23 Nov 2008

Laryngeal abuse - Phonemes caught in the reconstructive crossfire

Today I'm here to warn you about the tragedy of laryngeal abuse. This is when you see a long vowel in some proto-language and a devilish thought comes to mind like "Gee, I wonder if that long vowel is underlyingly the result of a vowel-plus-laryngeal combo?" And then before you know it, you've gone and rearranged the entire proto-language according to your laryngeal-obsessed whims. Laryngeals are fun, but we have to keep a level head too.

I remain convinced that Bhadriraju Krishnamurti's version of Proto-Dravidian is one such example of this laryngeal abuse at work, and it seems to me that this can be quickly resolved by examining what a mess he makes out of the pronominal system of this language. As far as I'm concerned it's supposed to look like this (i.e. how most Dravidianists reconstruct it):

(obl. *yan-)
*yām / *nām
(obl. *yam- /*nam-)
(obl. *nin-)
(obl. *nim-)
3p (reflexive)*tān
(obl. *tan-)
(obl. *tam-)

However, Krishnamurti has proposed the following[1]:

1p*yaHn*yaHm / *ñaHm
3p (reflexive)*taHn*taHm

He then suggests that the laryngeals disappear in oblique forms. However the process by which this happens is obscure and left unexplained. In contrast, the idea that long vowels are reduced when used in oblique cases or when preposed to another noun is natural and commonplace. For example, we may take note of French moi "me" versus enclitic m(e) "me, myself", the latter being preposed to verbs as the object (e.g. Elles m'aident. "They help me."; Vous me dérangez "You disturb me."). Since we know where French comes from (i.e. Latin, of course!), we know how absurd and off-track it would be to reconstruct Proto-Latin **me(H) "me" in ignorance of attested Latin, placing a laryngeal in there that appears and disappears conveniently like the Cheshire Cat without rhyme or reason.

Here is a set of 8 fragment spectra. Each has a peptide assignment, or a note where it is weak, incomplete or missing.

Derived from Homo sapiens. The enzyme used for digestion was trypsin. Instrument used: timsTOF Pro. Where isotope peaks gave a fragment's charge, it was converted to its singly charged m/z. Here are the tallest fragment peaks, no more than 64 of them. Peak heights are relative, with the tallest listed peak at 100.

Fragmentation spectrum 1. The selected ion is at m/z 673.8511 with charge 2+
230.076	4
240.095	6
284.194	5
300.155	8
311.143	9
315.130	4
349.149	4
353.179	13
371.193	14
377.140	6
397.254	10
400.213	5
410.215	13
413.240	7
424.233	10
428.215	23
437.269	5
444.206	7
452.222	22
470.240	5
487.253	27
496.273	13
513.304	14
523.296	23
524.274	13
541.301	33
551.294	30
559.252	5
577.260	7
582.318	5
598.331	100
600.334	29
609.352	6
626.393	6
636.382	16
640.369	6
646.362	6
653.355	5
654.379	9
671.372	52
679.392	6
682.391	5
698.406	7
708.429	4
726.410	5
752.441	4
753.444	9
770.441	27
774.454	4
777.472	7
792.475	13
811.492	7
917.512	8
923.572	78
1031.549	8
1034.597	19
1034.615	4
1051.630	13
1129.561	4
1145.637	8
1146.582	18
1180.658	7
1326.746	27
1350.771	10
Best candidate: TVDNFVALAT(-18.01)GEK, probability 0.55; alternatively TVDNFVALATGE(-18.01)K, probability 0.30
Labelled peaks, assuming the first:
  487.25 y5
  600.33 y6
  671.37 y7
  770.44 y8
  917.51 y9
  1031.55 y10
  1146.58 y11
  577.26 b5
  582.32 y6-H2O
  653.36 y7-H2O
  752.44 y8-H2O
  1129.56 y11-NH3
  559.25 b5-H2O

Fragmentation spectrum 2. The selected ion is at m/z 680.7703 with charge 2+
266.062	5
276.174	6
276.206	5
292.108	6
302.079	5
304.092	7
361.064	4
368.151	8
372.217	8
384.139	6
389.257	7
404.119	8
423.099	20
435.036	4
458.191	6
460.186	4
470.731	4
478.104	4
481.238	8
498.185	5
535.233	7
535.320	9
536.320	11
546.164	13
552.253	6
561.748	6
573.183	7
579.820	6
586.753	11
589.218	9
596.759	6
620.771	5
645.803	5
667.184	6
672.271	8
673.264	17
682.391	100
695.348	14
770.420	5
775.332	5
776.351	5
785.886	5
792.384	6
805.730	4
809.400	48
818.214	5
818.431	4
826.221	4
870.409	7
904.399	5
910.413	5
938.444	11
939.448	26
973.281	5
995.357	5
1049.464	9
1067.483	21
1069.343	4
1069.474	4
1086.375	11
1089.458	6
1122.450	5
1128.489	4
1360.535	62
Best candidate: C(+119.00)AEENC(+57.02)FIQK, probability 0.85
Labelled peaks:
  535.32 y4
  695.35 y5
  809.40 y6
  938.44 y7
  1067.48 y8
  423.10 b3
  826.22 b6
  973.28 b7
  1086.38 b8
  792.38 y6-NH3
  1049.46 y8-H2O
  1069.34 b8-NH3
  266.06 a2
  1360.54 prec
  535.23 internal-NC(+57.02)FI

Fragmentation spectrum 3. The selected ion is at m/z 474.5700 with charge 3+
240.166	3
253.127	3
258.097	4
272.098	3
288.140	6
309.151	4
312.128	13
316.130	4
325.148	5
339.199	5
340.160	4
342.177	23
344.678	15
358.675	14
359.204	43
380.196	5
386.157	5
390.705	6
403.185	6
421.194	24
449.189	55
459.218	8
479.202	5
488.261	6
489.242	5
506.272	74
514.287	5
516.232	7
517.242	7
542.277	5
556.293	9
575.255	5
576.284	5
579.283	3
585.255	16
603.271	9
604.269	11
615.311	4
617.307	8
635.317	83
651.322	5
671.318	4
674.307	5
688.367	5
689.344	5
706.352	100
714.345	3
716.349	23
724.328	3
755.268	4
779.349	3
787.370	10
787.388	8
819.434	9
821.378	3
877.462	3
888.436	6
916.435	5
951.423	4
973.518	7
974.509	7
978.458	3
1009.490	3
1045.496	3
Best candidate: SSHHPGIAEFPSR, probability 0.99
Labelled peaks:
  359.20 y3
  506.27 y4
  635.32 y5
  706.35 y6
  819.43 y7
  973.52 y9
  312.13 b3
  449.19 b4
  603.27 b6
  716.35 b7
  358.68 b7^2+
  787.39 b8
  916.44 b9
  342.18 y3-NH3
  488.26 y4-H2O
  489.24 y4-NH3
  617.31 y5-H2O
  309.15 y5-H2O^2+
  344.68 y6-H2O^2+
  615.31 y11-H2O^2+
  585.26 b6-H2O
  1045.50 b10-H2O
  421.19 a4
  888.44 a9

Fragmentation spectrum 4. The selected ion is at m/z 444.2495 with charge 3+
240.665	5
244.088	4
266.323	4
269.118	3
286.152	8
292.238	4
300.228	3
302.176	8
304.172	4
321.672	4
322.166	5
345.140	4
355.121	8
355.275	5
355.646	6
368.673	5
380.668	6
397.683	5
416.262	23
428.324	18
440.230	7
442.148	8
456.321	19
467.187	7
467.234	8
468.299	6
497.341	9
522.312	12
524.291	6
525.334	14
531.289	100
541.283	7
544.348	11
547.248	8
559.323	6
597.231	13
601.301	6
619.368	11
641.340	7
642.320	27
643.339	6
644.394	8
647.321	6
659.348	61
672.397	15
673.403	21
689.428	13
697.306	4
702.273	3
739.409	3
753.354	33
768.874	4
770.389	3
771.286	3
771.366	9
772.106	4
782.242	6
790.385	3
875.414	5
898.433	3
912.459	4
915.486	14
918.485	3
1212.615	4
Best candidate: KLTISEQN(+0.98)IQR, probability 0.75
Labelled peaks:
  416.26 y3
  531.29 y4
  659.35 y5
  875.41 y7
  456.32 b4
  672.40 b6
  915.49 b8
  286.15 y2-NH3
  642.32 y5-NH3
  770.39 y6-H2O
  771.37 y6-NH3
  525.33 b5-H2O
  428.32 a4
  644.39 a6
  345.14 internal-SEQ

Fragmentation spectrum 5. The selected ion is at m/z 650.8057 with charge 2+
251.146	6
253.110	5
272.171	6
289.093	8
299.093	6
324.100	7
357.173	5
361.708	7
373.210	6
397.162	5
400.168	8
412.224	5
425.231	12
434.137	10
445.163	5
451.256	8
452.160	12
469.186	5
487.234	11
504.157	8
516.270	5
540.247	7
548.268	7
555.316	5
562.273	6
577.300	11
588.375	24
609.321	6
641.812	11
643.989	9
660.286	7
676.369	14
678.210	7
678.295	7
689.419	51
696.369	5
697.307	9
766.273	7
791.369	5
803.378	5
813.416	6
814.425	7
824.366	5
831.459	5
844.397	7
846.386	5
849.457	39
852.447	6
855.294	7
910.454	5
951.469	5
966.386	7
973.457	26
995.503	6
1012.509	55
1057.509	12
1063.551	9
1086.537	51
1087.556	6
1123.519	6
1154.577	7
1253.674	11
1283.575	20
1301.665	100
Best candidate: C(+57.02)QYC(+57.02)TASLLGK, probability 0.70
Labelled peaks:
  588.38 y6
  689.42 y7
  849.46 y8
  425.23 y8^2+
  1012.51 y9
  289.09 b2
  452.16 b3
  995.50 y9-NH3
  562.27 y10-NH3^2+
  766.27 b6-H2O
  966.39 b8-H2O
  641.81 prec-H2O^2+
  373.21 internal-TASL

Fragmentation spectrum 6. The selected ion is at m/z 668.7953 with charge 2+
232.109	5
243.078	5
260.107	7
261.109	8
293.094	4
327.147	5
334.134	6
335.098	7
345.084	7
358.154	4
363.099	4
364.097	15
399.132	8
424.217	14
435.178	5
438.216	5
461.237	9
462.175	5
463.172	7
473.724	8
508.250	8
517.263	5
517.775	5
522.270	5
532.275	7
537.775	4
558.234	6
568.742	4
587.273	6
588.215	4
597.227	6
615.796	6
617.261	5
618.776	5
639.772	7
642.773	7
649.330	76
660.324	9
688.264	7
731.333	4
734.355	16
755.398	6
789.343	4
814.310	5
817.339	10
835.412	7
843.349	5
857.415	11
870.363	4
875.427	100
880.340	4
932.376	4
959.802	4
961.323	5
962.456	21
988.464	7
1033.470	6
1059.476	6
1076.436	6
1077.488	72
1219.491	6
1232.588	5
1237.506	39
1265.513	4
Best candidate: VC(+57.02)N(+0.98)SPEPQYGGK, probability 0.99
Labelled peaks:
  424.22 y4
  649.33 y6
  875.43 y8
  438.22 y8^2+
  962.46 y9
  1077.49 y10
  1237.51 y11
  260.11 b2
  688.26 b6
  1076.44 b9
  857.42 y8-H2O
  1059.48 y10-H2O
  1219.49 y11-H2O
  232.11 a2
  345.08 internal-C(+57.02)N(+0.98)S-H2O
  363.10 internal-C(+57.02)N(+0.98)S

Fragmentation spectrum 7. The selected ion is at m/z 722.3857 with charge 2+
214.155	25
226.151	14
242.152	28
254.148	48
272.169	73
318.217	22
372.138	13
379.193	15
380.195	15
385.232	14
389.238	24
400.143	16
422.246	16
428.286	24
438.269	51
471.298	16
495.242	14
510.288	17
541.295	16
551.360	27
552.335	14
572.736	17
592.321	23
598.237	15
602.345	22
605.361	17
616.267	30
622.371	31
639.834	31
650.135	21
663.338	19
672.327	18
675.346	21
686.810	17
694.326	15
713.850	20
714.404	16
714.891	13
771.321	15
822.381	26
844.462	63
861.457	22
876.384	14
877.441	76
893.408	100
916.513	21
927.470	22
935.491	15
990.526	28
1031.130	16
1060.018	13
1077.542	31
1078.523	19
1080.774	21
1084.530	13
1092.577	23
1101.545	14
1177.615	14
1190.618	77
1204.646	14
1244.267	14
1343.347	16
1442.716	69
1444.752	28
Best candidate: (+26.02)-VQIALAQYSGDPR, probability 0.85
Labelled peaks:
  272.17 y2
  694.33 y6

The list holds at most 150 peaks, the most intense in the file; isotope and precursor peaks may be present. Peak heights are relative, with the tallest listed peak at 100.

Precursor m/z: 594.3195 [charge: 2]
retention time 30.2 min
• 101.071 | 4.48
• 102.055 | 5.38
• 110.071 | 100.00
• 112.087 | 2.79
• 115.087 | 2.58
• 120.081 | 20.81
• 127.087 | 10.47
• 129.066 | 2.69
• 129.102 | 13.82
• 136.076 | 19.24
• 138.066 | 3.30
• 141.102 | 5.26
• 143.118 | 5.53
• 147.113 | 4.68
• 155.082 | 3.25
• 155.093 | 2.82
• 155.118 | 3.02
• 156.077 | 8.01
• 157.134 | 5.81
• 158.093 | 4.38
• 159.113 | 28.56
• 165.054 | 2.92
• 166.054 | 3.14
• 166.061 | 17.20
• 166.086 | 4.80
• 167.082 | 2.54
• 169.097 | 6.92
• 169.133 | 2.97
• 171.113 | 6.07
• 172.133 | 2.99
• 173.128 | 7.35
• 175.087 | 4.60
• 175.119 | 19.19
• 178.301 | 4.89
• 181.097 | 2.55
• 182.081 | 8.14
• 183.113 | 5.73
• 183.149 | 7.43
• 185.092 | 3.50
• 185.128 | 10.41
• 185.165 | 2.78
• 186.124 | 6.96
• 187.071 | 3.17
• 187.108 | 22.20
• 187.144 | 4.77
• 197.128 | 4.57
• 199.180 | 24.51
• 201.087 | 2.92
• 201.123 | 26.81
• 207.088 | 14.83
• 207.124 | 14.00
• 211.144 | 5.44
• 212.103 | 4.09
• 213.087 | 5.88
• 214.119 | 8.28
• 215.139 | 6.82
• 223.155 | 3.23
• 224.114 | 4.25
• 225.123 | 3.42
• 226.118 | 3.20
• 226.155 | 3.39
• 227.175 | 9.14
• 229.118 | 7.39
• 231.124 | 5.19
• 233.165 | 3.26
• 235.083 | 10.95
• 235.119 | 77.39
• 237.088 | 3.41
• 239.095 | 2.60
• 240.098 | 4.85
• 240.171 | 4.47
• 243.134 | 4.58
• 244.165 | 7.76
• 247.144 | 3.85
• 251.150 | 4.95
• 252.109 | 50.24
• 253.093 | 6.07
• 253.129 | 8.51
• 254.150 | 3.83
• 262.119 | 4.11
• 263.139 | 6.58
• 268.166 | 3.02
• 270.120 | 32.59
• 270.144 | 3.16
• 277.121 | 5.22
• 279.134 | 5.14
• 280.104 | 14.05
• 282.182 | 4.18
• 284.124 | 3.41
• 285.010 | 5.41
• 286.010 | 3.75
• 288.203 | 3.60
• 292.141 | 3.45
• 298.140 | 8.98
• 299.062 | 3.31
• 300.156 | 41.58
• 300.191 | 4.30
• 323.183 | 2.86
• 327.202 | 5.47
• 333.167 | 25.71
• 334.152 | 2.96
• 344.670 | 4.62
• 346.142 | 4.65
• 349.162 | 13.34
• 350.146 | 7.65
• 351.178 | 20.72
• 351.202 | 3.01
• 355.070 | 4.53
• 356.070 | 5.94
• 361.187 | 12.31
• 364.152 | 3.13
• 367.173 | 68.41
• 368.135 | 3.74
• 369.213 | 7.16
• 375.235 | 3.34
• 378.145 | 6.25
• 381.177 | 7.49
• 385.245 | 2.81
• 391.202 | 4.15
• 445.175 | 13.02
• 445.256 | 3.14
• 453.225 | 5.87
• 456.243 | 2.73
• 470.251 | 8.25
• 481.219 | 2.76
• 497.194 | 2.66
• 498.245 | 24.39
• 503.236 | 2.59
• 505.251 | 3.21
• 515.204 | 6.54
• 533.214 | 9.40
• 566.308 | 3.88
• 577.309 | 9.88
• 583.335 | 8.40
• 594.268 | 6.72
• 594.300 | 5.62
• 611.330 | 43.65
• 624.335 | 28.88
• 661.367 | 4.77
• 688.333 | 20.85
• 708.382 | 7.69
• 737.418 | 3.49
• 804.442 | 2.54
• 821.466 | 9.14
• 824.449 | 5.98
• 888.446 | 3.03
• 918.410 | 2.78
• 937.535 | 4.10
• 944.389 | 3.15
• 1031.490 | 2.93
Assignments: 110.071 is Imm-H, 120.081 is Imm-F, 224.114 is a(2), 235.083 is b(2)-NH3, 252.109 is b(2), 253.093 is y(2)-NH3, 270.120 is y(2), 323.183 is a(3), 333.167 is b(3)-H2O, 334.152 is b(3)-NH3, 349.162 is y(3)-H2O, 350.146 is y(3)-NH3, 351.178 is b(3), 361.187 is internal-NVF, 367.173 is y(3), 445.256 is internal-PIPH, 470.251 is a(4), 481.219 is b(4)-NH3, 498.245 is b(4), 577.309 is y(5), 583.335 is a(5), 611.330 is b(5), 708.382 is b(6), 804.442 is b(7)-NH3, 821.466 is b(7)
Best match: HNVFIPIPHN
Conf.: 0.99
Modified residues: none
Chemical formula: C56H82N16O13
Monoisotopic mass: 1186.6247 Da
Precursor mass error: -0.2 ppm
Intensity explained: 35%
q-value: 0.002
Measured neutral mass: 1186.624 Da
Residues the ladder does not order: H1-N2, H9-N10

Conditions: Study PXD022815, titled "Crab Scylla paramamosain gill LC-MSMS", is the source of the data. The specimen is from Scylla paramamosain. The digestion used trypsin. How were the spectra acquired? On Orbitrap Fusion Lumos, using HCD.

I have to say that I just don't buy Krishnamurti's reworking of the pronominal system. Whether Dravidian ultimately has a few laryngeals lurking about is, to be fair, a seperate issue that may still hold true, but these pronouns surely don't contain any. To add them here makes analysis more difficult rather than less.

[1] Krishnamurti, Comparative Dravidian Linguistics (2001), p.336 (see link).

20 Nov 2008

Back to business: emphatic particles and verbal extensions

Now, returning to the safer topic of comparative linguistics, I still am trying to account for how my new solution concerning the prehistoric genesis of Proto-Indo-European's uvular sounds helps (or maybe hinders?) my attempts at trying to figure out the origins of the emphatic particle *[ǵ/g](ʰ)[e/o] which is thus far so hideously reconstructed by current Indo-Europeanists.

However, if we take the velar contained in the nominative first person singular pronoun, which appears to contain the fossilized remnants of the earliest form of the emphatic particle when the pronoun was first coined in the Late Period (ie. *h₁eǵoh₂, literally "(as for) my being here" from *h₁e "here" + *ǵe [emphatic] + *-oh₂ [old 1ps subjunctive]; parallel in development to the 1ps pronouns of Inuktitut uva-ŋa, Aleut ti-ŋ, and Proto-Semitic *an-āku), we are pointed to *ǵe as the most appropriate reconstruction. Any other forms of this particle would then have developed later after presumably being influenced by or merging with other existing words or particles with similar phonetics and meaning. In the earlier Mid IE (MIE) stage, we could then posit an emphatic particle *g̰a derived from Indo-Aegean *k’ə. From there, if comparable to Uralic emphatic *-ka attached to some pronominal stems[1], we might finally reconstruct a Proto-Steppe emphatic particle *k’ə to account for both the Indo-European and Uralic forms. Can you all swallow that? Granted, this all remains tentative for now, but it's worth a shot.